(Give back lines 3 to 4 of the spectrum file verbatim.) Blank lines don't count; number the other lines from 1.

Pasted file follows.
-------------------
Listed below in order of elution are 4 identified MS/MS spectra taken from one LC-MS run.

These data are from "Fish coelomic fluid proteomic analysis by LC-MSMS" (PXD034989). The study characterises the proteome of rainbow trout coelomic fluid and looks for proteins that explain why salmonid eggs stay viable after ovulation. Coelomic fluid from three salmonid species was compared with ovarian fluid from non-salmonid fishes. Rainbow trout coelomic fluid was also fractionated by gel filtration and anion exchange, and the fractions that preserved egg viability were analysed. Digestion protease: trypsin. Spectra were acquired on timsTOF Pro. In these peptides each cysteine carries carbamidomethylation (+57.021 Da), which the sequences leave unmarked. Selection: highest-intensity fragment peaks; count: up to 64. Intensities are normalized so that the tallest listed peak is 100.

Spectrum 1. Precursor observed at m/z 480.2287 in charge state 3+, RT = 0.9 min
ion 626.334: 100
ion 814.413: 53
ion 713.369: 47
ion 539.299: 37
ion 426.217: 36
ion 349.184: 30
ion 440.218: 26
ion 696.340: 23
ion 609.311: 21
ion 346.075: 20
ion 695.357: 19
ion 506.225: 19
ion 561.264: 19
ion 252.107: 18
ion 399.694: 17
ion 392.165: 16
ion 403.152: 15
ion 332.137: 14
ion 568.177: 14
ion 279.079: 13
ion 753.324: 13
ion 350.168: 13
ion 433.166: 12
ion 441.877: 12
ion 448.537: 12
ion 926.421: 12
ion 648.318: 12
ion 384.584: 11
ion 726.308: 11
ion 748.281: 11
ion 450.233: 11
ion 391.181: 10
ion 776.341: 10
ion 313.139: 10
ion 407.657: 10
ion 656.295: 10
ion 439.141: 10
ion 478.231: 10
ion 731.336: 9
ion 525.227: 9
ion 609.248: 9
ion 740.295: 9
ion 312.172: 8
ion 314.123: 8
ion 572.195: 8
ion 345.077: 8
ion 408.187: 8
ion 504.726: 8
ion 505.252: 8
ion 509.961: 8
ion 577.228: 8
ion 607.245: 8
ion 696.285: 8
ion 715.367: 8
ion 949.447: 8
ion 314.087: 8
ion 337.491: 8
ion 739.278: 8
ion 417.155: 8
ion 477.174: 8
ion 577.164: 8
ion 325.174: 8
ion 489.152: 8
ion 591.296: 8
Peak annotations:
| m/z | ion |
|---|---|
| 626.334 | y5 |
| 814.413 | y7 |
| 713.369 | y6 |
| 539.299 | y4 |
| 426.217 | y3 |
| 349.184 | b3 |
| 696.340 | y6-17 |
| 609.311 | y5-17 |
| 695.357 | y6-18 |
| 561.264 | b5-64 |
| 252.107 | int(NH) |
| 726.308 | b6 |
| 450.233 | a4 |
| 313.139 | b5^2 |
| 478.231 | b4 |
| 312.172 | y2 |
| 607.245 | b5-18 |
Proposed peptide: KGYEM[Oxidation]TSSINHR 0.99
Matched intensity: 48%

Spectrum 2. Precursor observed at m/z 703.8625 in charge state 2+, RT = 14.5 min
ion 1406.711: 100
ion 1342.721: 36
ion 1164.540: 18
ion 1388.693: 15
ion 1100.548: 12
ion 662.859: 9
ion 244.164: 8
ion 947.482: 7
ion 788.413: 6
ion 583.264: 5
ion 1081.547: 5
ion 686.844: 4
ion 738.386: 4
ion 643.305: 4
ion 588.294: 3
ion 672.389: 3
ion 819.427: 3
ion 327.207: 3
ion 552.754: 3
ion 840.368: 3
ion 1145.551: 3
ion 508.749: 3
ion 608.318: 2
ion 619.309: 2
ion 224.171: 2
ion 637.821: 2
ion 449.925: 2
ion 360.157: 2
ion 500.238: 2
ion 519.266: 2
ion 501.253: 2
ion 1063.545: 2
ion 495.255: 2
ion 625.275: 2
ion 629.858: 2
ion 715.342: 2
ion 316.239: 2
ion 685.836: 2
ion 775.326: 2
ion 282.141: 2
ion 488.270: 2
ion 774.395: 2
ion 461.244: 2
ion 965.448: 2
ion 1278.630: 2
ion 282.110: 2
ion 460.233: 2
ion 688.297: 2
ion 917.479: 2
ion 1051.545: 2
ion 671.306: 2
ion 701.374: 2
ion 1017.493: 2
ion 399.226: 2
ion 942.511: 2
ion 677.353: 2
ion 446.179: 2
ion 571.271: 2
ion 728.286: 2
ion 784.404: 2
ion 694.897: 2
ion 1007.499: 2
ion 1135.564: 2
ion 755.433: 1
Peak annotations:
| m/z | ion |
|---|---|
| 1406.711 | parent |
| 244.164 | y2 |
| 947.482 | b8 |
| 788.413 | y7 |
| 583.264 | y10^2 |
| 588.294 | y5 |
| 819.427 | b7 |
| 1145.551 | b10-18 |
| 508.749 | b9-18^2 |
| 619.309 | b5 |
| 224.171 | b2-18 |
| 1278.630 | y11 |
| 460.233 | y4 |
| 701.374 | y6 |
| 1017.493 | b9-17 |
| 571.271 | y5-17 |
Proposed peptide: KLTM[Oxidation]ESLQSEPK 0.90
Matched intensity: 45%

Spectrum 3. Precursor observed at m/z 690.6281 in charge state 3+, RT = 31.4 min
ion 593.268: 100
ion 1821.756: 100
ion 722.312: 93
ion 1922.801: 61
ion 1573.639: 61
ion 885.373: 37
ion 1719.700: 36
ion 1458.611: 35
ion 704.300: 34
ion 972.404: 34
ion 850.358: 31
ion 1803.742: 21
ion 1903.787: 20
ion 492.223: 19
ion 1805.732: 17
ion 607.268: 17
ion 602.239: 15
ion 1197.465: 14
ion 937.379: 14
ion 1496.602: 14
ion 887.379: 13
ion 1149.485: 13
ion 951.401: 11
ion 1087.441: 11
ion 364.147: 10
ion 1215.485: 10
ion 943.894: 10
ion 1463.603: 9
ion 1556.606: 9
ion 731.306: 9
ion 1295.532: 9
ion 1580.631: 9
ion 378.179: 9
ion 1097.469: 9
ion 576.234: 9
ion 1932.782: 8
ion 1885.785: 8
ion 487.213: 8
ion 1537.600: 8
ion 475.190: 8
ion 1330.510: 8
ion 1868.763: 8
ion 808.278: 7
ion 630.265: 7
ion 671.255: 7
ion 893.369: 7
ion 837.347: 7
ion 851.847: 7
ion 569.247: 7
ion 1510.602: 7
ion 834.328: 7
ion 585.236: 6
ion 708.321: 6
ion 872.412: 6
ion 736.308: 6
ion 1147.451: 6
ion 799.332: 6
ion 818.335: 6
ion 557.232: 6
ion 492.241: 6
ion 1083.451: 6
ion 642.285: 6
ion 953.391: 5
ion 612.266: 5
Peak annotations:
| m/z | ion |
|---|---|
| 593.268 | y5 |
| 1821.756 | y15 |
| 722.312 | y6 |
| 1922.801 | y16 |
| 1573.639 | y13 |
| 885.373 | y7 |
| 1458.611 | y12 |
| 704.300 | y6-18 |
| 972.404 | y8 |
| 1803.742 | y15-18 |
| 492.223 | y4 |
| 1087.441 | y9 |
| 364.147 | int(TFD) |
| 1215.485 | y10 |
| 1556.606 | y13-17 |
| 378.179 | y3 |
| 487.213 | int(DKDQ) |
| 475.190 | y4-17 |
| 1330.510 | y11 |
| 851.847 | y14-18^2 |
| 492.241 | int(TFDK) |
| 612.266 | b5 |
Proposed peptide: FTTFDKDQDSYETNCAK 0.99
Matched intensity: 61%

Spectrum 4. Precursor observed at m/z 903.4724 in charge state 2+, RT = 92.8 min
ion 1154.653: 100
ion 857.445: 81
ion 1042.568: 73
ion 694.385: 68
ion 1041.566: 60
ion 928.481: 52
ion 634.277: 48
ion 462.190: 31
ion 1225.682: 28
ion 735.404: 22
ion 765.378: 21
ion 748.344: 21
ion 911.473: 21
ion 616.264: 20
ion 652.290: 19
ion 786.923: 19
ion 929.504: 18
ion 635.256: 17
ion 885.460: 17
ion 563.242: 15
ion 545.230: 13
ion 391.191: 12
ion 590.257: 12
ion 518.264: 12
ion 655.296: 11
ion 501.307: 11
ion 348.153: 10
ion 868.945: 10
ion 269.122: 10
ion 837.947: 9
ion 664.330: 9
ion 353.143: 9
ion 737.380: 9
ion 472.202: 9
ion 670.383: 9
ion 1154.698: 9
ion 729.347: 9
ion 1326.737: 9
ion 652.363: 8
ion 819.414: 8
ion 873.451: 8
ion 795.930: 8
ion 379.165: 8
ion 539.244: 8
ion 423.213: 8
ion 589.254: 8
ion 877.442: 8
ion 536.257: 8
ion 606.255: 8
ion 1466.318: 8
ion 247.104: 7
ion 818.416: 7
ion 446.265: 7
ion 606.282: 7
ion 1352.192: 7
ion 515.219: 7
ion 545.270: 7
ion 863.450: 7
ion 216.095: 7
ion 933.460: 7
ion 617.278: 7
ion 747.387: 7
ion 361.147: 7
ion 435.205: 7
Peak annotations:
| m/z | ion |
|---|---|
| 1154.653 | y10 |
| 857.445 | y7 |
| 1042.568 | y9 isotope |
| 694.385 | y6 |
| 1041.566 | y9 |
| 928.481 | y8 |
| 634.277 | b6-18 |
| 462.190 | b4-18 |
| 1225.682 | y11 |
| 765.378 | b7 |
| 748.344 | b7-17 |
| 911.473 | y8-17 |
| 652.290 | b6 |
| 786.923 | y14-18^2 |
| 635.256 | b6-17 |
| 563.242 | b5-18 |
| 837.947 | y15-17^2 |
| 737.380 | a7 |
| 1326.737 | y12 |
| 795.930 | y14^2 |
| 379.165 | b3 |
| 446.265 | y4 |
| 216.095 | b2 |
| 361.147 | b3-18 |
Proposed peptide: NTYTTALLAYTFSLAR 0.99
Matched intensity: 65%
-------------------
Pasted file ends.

Spectrum 1. Precursor observed at m/z 480.2287 in charge state 3+, RT = 0.9 min
ion 626.334: 100